Managing PCs using Windows Intune (Part 1) – Introduction

If you would like to read the other parts of this article series please go to:


Cloud computing has been making inroads into small- and mid-sized businesses for a few years now, and in the coming year I think it’s primed to take off like a rocket. I know several businesses that have been using Gmail for their email system and Google Apps for creating documents and spreadsheets. I also know businesses that haven’t felt ready to make the jump to the cloud yet but are looking seriously at Microsoft Office 365 because of what it has to offer over Google’s platform. What’s been missing until now however is the management side of the equation. With Gmail/Google Apps or Microsoft Office 365, your users can access their email and work on their documents from anywhere on almost any device. But can you also use the cloud to manage and secure your users’ PCs from anywhere?

Windows Intune lets you do this and provides you with an answer to the missing piece of cloud computing—the PC management side of the equation. Windows Intune is a subscription-based cloud service from Microsoft that lets you manage and secure your company’s PCs from anywhere from the web-based console shown in Figure 1 below. 

Figure 1: The Windows Intune web-based administrative console.

This introductory article will provide you with an overview of Windows Intune—what it is, why it’s needed, who it’s for, what you can do with it, how you can get it, and so on. Later articles in this series will actually walk you through setting up your Windows Intune environment and using it to manage your corporate PCs.

What is Windows Intune?

Windows Intune is a cloud service offered by Microsoft Online Services that lets you manage and secure your company’s PCs from anywhere. 

What are the Requirements for Windows Intune?

Once you’ve subscribed to Windows Intune, you only need to install the Windows Intune client on your PCs, which can be running Windows 7, Windows Vista or even Windows XP. Once you’ve installed the Windows Intune client on your PCs, you can manage these PCs from anywhere using a web browser that supports Microsoft Silverlight 3.0 (such as Windows Internet Explorer 7 or higher).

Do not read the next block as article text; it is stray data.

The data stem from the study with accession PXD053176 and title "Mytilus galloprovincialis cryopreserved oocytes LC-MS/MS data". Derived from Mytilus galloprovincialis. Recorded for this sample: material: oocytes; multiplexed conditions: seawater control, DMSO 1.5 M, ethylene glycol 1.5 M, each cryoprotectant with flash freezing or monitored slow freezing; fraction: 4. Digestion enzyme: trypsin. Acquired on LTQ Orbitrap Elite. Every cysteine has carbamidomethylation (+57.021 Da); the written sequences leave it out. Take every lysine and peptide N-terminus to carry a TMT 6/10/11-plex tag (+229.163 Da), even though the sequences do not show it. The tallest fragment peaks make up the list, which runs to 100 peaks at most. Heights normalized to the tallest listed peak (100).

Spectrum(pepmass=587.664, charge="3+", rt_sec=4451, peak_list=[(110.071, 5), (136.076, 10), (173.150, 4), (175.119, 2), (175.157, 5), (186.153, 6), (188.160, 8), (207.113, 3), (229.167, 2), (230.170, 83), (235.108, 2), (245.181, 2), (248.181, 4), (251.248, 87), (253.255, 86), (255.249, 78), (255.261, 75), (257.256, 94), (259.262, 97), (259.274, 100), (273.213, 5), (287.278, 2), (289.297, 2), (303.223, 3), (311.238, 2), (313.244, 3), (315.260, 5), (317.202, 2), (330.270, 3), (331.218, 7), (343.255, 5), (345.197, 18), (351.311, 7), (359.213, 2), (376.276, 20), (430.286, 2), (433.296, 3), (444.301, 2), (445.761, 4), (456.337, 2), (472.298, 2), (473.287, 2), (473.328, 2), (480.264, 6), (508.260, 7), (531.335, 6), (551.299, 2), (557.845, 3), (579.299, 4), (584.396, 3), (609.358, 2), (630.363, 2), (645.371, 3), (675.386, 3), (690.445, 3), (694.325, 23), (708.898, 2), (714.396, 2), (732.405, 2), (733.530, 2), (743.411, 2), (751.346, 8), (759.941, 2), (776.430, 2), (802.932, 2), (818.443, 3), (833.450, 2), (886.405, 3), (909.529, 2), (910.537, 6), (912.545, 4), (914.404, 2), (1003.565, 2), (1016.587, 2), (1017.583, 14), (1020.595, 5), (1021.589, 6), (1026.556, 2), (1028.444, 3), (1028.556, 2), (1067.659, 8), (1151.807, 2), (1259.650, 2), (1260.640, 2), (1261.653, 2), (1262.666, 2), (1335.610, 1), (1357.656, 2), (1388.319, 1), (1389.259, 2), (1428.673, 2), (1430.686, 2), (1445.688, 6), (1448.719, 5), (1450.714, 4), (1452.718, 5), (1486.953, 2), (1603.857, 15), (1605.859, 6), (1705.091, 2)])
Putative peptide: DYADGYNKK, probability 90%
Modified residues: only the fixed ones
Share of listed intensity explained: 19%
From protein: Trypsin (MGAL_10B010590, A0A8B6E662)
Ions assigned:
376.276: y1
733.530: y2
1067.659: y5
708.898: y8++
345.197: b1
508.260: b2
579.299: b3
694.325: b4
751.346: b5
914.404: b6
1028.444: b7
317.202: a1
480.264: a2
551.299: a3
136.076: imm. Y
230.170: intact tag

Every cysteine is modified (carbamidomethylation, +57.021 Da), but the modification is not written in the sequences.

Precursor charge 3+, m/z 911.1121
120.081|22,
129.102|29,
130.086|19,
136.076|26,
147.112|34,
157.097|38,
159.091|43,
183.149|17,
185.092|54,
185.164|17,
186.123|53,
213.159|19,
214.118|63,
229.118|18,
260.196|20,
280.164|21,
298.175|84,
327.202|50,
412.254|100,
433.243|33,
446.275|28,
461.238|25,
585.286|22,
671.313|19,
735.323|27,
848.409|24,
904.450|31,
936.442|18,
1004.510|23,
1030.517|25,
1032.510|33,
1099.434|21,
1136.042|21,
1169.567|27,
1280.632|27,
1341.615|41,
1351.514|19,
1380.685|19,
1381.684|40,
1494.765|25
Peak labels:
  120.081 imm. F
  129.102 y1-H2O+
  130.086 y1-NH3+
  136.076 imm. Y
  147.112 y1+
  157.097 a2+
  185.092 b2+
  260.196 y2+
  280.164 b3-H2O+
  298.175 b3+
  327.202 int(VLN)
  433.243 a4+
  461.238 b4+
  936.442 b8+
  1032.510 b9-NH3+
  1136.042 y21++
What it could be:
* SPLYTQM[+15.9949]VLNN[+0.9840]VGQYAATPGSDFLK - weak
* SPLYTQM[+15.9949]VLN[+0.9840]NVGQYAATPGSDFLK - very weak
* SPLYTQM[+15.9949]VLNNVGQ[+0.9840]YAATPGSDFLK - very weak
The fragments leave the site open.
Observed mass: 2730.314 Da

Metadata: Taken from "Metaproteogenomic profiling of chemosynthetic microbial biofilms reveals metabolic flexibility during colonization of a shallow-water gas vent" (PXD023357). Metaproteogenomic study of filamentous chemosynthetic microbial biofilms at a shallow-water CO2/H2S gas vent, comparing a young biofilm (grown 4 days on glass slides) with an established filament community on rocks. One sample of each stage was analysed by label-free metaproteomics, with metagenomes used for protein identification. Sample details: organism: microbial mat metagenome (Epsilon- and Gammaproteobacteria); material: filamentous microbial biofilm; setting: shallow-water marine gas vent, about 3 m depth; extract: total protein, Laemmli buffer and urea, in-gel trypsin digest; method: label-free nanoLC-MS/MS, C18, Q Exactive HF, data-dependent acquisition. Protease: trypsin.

Of course this means that another requirement for using Windows Intune is Internet connectivity. In other words, the PCs you want to manage—and your administrator workstation—must all be connected to the Internet.

What Can I Do With Windows Intune?

You can use Windows Intune perform common administrative tasks with your corporate PCs including:

  • Making sure they have the latest software updates applied
  • Taking inventory of the software installed on them
  • Generate detailed reports of your hardware inventory
  • Monitoring them for problems such as missing updates
  • Protecting them from malware infections
  • Providing Remote Assistance when the user is experiencing difficulties

Who Can Benefit from Windows Intune?

Those who can benefit from using Windows Intune include businesses that:

  • Cannot afford to implement and maintain traditional systems management software like Microsoft System Center Configuration Manager (SCCM) or traditional PC security software such as Microsoft Forefront Endpoint Protection Suite, or who don’t have the in-house IT expertise to deploy and use such large and complex software, or who are too small in size (too few PCs) to necessitate having such powerful systems management software.